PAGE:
In a new study, researchers found the liver damage is linked to some herbal and dietary supplements for weight loss and muscle building.
The research was done by researchers from the University of Michigan.
Currently, the supplement products available in the United States continues to grow.
About 50% of adults have regular use of at least one kind of supplement.
In addition, athletes often take over-the-counter products to help lose weight or improve their energy levels.
But the current research showed that many herbal and dietary supplements never undergo formal efficacy or safety tests.
The health risks linked to consuming these supplements including chemically induced liver damage.
In the study, the team examined several popular over-the-counter supplements linked to liver injury.
They found that many bodybuilding supplements that lead to liver injury contain androgenic anabolic steroids (AAS) or are contaminated with these and other chemicals.
AAS are synthetic derivatives of testosterone.
Some medical conditions require AAS, including primary male hypogonadism and hereditary angioneurotic edema.
But many people use these steroids without medical supervision.
People can get these products at health food stores or online in bulk.
Previous research has shown that in the past two decades, there is a big increase in liver injury related to the use of AAS.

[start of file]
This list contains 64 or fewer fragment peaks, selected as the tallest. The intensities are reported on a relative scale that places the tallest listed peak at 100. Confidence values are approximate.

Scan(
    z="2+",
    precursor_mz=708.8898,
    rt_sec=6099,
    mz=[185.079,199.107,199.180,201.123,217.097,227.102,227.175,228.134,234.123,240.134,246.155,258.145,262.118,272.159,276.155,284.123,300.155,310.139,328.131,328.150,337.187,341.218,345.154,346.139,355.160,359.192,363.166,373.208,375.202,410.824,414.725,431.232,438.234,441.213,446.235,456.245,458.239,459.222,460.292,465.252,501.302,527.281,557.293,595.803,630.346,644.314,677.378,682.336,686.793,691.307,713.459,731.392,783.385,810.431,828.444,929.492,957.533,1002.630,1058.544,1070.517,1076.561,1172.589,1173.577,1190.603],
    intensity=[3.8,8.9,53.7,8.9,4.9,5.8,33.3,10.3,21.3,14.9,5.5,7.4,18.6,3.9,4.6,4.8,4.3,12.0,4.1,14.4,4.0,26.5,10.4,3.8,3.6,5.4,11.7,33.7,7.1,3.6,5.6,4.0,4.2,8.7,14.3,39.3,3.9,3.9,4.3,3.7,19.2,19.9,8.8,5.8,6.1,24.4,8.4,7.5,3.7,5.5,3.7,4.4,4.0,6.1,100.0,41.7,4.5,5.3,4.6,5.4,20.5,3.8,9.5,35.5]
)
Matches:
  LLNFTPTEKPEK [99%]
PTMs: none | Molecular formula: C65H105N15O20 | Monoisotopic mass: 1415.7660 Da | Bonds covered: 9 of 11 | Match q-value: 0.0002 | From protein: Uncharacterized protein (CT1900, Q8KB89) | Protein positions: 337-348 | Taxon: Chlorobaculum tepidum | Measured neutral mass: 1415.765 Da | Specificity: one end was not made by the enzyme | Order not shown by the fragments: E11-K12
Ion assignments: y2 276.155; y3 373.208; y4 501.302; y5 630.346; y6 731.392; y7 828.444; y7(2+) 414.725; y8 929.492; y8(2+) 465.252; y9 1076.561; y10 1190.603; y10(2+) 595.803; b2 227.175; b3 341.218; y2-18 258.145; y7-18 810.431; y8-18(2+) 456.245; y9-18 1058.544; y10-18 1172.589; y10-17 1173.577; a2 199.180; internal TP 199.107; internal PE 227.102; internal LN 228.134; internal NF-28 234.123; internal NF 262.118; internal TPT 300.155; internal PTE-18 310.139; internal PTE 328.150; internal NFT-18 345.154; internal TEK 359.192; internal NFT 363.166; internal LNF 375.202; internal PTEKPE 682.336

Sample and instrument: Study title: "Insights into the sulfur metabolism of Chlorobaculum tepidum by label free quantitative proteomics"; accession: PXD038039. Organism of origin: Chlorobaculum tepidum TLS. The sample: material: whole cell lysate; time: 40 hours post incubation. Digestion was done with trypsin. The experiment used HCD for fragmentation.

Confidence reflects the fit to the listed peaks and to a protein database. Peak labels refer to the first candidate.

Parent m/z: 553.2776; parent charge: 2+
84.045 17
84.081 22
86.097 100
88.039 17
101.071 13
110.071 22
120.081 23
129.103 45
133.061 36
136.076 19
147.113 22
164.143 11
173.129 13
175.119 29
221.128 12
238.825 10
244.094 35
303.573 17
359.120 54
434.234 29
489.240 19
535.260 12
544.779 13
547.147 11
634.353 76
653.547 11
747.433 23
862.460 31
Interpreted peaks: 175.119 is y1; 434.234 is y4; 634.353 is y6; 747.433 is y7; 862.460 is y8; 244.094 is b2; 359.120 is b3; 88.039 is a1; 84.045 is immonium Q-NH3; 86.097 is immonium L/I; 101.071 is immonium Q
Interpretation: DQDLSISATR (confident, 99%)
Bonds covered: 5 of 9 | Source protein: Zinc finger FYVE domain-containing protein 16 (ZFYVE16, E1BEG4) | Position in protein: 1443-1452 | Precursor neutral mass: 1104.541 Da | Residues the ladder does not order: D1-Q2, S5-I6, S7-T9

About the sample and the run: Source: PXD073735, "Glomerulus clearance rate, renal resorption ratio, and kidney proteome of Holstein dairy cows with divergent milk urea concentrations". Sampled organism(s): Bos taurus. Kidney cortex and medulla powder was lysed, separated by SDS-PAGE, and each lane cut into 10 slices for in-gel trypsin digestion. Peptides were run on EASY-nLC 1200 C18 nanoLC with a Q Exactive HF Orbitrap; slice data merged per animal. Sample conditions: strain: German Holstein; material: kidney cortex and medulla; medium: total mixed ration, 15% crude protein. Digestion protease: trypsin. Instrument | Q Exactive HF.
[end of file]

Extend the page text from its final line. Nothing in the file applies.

The team suggests that green tea extract and multi-ingredient nutritional supplements many contain chemicals harm the liver.
These products include familiar names like Hydroxycut, Oxy ELITE Pro, and LipoKinetix.
For example, green tea extract, or GTE, is derived from unfermented leaves of the Chinese tea tree, Camellia sinensis.
One of the active ingredients in GTE is epigallocatechin gallate. It boasts purported weight-loss properties by stopping fat-causing lipogenic enzymes.
A recent study showed six patients who took weight-loss products with GTE suffered liver injury.
Additionally, three patients from this group were hospitalized, and one had to have a liver transplant.
The researchers suggest that people need to take to their healthcare providers before taking supplements for bodybuilding and weight loss
One researcher of the study is Robert Fontana, M.D.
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